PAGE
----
This colorful, vibrant painted bunting is our most beautiful songbird. (Not my photo, but borrowed from Wikipedia, where you'll find more information about him.) His wife is stunning: bright chartreuse, the color of a green parakeet. I've seen and heard him singing mornings and evenings from the top of the hackberry beside my garden, and this morning, I discovered one of the reasons for his celebration.
Hornworms, on my tomatoes. I detained four, tried them and found them guilty of defoliation, denied their appeals for mercy, and sentence them to death by squishing--underfoot, since they are too large to squish them in my fingers. Actually, the bunting hadn't been doing his job. He should have eaten these when they were smaller. But maybe he's been too busy with grasshoppers. We have quite a few this year, and the chickens (birds of a different feather) are feasting. Their eggs are quite remarkable this summer, and we're feasting, too. As I eat my breakfast egg, new-laid each morning, I remind myself that I eating recycled grasshoppers. Something to think about ...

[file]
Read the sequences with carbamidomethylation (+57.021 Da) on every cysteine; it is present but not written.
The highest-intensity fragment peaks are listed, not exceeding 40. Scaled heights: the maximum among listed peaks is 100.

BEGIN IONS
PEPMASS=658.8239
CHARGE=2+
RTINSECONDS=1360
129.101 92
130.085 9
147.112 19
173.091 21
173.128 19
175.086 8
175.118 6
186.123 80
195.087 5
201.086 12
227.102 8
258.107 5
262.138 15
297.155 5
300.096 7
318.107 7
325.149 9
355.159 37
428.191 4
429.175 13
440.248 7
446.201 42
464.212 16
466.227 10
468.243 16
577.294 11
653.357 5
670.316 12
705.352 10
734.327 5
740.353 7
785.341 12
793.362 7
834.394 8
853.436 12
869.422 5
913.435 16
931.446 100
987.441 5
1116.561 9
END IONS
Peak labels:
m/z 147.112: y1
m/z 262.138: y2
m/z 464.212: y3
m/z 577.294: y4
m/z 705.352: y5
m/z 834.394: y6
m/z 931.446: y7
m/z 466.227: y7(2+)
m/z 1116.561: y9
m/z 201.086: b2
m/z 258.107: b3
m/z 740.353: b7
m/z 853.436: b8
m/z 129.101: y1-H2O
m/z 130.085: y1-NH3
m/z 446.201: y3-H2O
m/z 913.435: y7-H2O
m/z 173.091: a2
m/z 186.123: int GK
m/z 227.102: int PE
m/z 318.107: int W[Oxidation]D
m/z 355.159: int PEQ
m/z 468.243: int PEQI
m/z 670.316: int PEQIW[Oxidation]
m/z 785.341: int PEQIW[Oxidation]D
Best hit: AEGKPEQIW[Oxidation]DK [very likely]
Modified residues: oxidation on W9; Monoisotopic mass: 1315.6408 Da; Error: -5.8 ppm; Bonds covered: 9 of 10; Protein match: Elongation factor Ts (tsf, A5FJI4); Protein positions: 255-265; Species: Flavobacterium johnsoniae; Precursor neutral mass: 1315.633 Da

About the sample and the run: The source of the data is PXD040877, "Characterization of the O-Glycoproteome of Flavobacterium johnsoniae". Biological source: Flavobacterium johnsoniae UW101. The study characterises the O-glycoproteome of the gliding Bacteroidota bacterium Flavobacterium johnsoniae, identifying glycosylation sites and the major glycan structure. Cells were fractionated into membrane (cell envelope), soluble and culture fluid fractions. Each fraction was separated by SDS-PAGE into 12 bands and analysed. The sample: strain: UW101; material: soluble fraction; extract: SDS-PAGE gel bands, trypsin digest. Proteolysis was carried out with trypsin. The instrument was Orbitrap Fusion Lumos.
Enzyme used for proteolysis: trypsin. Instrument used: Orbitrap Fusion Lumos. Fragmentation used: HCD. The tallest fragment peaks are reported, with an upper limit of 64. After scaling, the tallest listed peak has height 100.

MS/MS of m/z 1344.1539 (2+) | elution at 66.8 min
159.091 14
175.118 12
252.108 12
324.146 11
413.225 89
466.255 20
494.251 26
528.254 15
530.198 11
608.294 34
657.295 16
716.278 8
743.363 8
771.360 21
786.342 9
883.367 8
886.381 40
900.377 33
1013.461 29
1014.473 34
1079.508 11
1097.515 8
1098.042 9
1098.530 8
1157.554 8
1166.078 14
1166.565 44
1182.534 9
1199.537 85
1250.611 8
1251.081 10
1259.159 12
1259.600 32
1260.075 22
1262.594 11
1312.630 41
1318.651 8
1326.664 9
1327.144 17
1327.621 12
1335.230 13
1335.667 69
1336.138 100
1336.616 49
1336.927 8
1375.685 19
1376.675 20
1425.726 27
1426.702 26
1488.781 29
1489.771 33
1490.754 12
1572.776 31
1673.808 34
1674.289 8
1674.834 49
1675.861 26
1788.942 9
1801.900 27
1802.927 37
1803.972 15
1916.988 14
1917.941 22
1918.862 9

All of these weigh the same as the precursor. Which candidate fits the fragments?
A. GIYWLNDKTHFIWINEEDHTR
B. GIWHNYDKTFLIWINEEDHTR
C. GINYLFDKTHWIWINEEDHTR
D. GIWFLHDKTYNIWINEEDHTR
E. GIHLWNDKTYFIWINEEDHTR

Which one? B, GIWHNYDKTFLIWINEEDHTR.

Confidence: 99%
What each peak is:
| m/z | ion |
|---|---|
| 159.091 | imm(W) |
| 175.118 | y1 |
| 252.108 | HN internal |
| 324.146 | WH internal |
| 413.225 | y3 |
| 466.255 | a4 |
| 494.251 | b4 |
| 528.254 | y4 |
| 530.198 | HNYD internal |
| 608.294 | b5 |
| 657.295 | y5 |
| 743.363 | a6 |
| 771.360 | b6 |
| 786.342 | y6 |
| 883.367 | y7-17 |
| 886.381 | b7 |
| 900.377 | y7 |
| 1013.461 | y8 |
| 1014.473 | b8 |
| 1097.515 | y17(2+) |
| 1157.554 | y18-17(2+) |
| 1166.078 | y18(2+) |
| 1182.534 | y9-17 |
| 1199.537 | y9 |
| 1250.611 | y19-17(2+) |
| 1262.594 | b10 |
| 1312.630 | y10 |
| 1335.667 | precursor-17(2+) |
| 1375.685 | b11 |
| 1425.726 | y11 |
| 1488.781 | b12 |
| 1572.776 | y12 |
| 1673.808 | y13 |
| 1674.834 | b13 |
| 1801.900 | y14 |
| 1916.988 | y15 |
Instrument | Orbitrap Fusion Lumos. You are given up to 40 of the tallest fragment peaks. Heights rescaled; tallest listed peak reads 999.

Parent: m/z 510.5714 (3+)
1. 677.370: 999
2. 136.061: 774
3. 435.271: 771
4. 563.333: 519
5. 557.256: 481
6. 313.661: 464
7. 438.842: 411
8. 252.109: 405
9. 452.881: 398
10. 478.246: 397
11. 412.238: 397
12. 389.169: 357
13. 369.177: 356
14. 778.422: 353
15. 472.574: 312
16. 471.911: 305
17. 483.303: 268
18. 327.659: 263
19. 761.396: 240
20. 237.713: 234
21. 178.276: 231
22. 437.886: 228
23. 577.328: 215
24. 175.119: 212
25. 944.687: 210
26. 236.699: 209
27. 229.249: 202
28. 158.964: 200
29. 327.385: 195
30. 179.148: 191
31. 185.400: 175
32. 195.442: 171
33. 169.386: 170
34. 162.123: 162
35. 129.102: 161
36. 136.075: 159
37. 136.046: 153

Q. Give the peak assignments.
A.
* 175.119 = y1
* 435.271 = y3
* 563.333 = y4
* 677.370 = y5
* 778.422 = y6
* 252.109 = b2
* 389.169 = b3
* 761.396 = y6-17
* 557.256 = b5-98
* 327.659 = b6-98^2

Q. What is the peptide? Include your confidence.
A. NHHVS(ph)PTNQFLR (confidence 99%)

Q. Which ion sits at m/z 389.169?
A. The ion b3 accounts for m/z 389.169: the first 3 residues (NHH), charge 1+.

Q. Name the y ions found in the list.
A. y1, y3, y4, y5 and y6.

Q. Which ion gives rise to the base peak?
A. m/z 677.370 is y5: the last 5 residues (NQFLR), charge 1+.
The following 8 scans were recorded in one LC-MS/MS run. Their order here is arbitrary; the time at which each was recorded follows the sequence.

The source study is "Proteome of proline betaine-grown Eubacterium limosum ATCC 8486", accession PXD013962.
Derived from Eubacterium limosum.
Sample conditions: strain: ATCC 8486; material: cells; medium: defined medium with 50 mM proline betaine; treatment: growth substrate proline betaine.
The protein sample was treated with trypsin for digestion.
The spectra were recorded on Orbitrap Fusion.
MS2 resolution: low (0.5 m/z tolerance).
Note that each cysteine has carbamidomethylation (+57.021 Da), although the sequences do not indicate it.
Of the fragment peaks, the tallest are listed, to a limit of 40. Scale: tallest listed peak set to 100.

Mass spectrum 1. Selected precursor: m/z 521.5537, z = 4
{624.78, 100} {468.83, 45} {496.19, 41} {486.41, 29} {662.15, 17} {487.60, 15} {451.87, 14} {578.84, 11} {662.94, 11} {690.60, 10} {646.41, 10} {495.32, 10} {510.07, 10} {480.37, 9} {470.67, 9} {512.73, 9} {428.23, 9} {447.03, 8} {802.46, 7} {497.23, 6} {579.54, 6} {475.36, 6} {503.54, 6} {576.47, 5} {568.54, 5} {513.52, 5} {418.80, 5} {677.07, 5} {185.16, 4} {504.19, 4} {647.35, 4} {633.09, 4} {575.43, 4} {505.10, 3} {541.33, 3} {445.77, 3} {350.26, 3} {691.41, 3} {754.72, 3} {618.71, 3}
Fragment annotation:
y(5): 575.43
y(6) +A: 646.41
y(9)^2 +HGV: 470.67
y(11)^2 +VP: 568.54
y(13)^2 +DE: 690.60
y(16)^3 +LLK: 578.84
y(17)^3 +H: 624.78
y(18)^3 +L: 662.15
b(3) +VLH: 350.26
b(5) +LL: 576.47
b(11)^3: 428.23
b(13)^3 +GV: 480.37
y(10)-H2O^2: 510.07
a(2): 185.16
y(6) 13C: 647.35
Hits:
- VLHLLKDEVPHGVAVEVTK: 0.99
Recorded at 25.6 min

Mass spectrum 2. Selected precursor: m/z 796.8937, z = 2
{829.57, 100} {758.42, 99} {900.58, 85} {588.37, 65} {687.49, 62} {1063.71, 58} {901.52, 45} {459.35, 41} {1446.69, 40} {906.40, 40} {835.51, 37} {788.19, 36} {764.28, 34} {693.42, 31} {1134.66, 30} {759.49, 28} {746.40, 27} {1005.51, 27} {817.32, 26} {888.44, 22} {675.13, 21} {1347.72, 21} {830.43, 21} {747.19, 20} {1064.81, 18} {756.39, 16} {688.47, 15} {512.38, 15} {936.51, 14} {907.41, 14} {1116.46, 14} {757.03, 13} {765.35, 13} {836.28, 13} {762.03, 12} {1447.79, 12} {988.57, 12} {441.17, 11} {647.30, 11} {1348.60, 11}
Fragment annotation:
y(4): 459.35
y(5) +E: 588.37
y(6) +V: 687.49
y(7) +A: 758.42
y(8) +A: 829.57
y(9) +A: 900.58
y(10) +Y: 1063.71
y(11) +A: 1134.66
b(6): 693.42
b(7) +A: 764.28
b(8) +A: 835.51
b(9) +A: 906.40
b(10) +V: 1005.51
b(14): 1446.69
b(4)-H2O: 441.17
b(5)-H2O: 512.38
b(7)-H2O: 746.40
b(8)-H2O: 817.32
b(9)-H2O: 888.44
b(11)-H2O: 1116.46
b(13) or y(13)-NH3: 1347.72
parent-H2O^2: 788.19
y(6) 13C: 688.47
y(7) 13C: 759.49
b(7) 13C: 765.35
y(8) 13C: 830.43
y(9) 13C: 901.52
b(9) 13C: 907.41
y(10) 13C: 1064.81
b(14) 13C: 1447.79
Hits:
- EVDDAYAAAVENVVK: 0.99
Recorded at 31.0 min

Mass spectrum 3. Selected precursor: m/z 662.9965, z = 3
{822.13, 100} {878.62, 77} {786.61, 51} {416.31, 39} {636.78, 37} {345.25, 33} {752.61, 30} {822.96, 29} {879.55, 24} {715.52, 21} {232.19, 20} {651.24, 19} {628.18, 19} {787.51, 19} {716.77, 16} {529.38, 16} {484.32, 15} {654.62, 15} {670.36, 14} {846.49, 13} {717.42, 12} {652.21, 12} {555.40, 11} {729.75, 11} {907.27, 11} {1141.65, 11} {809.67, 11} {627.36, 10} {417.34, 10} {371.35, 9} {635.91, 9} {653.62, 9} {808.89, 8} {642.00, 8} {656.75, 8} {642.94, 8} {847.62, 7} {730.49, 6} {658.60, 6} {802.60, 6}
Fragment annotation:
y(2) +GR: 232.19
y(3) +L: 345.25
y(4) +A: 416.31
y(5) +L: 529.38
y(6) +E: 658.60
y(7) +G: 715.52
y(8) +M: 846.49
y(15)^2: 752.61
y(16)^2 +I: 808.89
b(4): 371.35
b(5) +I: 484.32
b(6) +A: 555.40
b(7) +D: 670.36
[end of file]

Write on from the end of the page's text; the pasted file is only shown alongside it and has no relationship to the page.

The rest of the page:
Book Report. I'm making progress on the Dahlias--the 2015 mystery: The DDs and the Eleven O'Clock Lady. The book includes a CCC camp, which has led me into some interesting research on these camps. PBS has an excellent introduction and plenty of resources--and there's lots more online. I love it when I can add some lesser-known historical material to one of these mysteries. Makes the writing process more interesting to me, and to you too, I hope.
Reading note from Songlines, by Bruce Chatwin, a cousin on the British side of our Turnell family, writing about the Australian outback: If this were so; if the desert were 'home'; if our instincts were forged in the desert; to survive the rigours of the desert - then it is easier to understand why greener pastures pall on us; why possessions exhaust us, and why Pascal's imaginary man found his comfortable lodgings a prison.